International Motor Sports Association (IMSA) fans would recognize many of the drivers participated in the WEC race including:  Ricky Taylor (WTRacing), Richard Bradley (Starworks), Ryan Dalziel (Spirit of Daytona), Chris Cumming (Starworks), Luis Diaz (8 Star Motorsports), Bruno Junqueira (Bar 1 PC), Patrick Long (Black Swan Racing/Porsche) and Filipe Albuquereque (Action Express Racing).

I invite you to watch this video message from Luis Diaz:

When shown on television, the Autódromo Hermanos Rodríguez track for me is known for the “Peraltada” turn splitting the baseball stadium grandstands. I encourage you to read more about how the race course was changed at “Peraltada” here.

I heard 50,000 tickets were sold, with the bulk sold to corporations, and the majority of the fans were in the baseball grandstands or along the front stretch.  I was encouraged to see a great crowd who started cheering when local team #43 RGR Sport, LMP2 Ligier, took the lead and probably did not stop until arriving home.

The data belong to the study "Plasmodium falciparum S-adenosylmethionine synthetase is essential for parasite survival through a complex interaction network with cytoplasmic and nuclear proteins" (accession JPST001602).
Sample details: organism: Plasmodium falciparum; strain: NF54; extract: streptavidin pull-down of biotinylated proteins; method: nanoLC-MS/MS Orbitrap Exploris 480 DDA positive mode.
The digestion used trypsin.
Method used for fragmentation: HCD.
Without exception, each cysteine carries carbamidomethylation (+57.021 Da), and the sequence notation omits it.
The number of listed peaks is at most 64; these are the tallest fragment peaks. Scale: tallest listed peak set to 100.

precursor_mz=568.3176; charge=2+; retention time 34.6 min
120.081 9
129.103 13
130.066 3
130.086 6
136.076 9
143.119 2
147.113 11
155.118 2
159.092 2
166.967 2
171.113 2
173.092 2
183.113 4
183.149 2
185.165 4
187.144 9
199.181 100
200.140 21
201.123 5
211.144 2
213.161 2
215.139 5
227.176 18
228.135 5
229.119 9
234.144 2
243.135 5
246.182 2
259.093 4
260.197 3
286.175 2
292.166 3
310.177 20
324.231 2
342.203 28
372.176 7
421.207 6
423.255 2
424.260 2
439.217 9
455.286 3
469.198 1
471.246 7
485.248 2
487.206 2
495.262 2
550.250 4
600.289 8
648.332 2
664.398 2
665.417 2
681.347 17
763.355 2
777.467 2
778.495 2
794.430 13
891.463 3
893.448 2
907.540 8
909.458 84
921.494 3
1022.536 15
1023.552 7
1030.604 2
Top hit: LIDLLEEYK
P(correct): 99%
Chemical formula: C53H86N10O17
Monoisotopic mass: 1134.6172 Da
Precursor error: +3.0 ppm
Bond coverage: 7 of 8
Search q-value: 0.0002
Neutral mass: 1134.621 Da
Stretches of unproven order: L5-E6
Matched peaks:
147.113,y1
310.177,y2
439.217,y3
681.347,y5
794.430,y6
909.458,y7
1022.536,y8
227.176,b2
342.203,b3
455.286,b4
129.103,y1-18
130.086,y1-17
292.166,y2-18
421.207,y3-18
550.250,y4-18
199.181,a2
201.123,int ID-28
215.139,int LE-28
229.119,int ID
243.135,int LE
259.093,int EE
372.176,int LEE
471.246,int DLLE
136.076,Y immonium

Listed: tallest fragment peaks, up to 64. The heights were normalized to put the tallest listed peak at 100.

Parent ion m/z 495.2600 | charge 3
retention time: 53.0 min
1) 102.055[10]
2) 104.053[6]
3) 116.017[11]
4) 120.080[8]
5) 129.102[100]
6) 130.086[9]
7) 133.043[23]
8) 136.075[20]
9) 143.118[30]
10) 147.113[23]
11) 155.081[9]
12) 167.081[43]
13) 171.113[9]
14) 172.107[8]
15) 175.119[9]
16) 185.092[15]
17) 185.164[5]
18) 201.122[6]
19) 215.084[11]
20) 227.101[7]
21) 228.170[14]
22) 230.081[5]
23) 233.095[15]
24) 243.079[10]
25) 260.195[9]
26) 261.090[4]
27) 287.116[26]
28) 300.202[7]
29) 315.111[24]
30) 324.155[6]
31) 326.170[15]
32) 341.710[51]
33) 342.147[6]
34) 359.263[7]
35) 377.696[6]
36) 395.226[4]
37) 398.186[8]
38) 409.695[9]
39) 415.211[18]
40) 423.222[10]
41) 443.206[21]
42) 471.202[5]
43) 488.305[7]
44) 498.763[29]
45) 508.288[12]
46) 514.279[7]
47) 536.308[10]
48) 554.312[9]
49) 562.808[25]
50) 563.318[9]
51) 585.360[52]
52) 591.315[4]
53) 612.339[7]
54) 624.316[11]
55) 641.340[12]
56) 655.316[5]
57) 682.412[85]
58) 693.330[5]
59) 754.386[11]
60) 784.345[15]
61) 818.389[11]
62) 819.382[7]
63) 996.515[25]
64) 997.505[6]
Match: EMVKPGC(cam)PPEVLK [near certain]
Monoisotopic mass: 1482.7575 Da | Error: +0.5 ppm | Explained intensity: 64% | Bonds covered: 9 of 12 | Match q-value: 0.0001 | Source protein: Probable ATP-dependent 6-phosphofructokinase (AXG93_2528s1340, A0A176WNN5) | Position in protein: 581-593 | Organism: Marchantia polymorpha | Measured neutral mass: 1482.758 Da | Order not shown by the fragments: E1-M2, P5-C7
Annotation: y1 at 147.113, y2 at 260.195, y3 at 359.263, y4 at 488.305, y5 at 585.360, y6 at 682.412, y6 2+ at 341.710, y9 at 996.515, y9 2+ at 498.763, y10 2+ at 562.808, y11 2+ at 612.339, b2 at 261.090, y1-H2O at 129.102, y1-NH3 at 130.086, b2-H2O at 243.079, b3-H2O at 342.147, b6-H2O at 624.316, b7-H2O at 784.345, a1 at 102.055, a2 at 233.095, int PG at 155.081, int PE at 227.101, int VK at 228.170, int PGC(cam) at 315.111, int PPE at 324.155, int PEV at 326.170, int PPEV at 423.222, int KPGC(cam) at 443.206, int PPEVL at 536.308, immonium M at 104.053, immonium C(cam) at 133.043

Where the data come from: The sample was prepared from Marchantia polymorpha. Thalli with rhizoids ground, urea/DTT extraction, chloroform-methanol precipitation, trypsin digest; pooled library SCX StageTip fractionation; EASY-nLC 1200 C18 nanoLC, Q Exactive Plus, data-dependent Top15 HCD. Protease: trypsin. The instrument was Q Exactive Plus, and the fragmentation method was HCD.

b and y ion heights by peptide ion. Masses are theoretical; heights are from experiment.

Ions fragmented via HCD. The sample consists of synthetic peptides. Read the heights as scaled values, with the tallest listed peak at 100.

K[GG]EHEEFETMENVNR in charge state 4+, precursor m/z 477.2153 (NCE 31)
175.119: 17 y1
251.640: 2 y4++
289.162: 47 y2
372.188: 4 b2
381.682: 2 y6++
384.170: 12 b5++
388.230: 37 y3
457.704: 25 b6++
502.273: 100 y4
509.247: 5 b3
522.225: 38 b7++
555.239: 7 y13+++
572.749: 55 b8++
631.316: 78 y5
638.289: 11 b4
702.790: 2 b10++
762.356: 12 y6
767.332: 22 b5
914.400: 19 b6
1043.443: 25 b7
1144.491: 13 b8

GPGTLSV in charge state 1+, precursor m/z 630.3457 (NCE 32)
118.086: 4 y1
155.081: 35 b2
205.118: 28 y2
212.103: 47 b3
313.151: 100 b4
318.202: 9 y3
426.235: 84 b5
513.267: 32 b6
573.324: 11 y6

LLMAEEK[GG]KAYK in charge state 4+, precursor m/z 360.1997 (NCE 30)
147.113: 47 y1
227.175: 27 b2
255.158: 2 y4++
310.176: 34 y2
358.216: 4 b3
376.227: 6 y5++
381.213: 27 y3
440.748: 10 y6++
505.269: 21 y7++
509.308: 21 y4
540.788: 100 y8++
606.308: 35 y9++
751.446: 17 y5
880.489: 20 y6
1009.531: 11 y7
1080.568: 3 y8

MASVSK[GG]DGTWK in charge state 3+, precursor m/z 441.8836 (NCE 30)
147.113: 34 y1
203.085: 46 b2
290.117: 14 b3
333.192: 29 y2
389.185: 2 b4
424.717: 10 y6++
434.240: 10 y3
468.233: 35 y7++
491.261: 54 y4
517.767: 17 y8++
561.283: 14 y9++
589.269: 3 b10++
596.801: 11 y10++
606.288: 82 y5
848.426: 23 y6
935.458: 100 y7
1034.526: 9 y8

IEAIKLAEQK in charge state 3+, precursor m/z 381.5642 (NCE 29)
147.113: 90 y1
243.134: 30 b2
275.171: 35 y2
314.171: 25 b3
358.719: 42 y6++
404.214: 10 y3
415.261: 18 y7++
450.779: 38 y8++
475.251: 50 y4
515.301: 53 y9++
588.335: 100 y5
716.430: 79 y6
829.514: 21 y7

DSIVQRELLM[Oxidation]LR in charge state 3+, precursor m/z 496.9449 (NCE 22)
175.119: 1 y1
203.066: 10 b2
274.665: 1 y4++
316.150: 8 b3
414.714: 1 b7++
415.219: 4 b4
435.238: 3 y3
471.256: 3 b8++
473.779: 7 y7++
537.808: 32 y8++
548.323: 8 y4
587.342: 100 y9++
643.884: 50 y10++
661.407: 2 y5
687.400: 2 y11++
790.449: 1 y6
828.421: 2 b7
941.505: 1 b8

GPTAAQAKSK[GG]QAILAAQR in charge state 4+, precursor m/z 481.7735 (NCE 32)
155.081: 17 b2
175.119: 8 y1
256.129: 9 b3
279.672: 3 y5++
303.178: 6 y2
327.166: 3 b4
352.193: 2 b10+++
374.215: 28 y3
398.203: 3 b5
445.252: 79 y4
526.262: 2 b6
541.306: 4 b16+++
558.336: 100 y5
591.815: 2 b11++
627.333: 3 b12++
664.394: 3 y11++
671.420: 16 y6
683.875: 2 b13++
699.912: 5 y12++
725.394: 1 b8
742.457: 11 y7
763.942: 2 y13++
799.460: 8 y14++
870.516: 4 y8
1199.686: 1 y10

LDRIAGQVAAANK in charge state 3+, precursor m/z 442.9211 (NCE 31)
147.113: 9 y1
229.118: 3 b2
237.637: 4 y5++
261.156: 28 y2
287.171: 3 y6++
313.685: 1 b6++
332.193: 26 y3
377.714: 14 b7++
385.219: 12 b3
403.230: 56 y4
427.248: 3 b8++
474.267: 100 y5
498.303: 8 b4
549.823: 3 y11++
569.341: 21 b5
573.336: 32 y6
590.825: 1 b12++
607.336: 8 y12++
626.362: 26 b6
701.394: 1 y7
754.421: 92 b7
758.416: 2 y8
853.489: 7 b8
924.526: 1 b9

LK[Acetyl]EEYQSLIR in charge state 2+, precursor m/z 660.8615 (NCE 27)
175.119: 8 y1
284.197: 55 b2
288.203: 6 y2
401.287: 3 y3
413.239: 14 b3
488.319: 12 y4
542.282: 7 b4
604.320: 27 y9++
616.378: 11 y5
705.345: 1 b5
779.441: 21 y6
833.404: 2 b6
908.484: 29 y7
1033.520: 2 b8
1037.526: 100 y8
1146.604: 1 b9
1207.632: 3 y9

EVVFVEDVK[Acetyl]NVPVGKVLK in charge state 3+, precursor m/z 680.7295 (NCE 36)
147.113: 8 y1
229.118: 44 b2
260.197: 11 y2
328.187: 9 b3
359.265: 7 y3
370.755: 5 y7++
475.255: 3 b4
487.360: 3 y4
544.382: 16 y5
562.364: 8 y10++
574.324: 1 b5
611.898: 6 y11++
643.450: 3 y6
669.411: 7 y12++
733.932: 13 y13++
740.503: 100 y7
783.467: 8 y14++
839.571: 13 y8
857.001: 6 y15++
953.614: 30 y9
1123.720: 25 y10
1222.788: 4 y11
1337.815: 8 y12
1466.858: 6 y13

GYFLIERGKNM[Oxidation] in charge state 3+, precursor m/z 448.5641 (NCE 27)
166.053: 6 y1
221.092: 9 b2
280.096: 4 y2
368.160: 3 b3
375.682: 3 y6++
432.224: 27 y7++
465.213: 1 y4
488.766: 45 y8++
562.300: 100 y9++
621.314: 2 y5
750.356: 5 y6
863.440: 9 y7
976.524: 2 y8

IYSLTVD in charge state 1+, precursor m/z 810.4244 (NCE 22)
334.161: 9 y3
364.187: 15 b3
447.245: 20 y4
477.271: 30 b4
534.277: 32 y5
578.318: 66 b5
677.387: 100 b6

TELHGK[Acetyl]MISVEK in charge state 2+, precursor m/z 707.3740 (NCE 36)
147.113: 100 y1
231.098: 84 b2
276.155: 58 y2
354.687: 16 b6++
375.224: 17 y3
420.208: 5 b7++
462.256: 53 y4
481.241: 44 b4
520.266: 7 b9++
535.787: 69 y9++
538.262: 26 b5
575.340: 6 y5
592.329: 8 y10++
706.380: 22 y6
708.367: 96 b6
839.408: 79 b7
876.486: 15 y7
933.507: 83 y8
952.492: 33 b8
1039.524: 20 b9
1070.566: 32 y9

With RGR Sport winning the race, the podium turned into a hometown celebration with the Mexican National anthem being played several times. RGR Sport driver, Ricardo Gonzalez from Moneterry, Mexico, had done a great deal of promotion for this race.   I spoke with Ricardo at Le Mans 24 race:

There is only one tunnel, near pit-in, to get from outside of the track to the inside with no cross-over bridges.  It was very difficult for me to get my bearings at this track and maneuver around.  There were many interior buildings, and along with a music stage, I could only find one or two places where I could view the race.